Day 6. Vert, I go, in green ink. Sit, start from dreams, grab nightstand notebook and pen and write as the sunrise pours yellow light upon the page. The ink is almost gone, victim of a thousand late nights, a dozen false dawns. The temporary job is done. The part-time girlfriend shortly after it. But evening’s images still flicker their Chinese New Year torture, after all the traditional holidays are shut, that last one late one hosted by her friends, who gather and discuss the holidays and work and all the world they’ll see in all the in-betweens. Meanwhile, I rise over the recent sketches. The coffee spurts and gurgles and perks. The foggy cigarette rolls itself, the ocean just woke up while I was relieving, and the dew is rolling back into the woods. His prayer rug matted with his and his father’s knees, frayed at each end – by Judaism on the left, Christianity on the right, rolled now into his mind’s spiritual corner, a naturalist’s wonder. The dog drops his ball, no bounce, and looks for someone to throw it. His master’s gone. “The old dog barks backwards,” the Frosty poet opined, slowed the line with D’s and B’s, so the reader (like the dog) rhymes behind, regrets. I refill my thermos cup without getting up. The poem’s next line fuels the mind. “I can remember when he was a pup.”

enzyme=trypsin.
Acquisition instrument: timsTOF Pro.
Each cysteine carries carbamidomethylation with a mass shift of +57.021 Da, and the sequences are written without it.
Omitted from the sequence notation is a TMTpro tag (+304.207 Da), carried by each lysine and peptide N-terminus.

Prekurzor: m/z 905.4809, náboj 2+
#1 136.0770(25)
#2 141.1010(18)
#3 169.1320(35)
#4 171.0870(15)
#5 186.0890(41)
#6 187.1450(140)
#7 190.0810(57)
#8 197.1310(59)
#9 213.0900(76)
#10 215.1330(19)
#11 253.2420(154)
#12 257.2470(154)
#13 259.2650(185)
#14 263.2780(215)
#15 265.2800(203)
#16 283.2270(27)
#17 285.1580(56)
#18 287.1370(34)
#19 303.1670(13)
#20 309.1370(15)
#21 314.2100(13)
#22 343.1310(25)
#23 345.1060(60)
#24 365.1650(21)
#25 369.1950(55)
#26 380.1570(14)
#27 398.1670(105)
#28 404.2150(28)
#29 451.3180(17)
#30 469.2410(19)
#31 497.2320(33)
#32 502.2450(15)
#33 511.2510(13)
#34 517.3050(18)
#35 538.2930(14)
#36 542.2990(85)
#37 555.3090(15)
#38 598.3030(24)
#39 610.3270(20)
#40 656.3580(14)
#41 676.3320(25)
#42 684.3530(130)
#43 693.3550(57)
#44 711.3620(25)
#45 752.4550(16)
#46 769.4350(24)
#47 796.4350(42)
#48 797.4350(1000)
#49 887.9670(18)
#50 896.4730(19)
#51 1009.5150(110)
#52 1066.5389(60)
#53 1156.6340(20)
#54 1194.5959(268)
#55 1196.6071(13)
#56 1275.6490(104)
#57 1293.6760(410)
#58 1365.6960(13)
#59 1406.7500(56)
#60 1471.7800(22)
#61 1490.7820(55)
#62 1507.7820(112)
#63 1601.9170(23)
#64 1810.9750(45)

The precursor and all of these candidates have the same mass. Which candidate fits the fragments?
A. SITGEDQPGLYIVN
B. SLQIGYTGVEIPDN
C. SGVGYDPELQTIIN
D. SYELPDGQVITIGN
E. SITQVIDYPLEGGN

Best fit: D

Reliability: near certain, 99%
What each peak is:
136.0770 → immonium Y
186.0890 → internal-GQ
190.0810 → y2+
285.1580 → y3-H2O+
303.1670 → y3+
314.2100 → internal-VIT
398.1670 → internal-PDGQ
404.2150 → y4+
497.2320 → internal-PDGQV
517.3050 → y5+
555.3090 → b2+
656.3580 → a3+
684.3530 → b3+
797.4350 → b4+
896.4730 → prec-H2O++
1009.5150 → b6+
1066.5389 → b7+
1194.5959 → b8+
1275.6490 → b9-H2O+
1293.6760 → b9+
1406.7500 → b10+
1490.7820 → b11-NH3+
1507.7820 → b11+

Day 7. Red-Letter Day and writing in red ink now. The sun rises angry this morning, up over restless seas and a rocky path walk to its shore. The dog limps behind me, still sleepy and tottering like the young cow from another cold poem. Wyatt still hasn’t eaten his breakfast, the leftovers from last night, and seems to sense the news I’ll get later, that my sister’s dog has died a surprise death, discovered by her daughter, such a sensitive, animal-loving soul. Wyatt’s cousin had lost his job, bringing joy and dancing days to his human mother, sister, brother, and all the dogs gone by. Man’s best friend dies too, it seems, leaving the long walk to the morning shore so much colder and alone. The moon sits opposite, hesitant to go down on the night and its still unbegotten news. The ducks float on by, cackling in the wind and riding today’s crest, then falling on its other side, the coolness like the other side of last night’s pillow, feathers scrunched from last night’s head in its unmade bed. I can hear my mother puzzling away in the other room, the edges of a thousand-piece picture of an image from our younger European days. She persists, puts pieces together although she knows one is missing. I look over the leftover pieces and perceive the shortfall, and then the floor and consider my dog, dying one day too but not for now. For now, just secretly digesting puzzle pieces.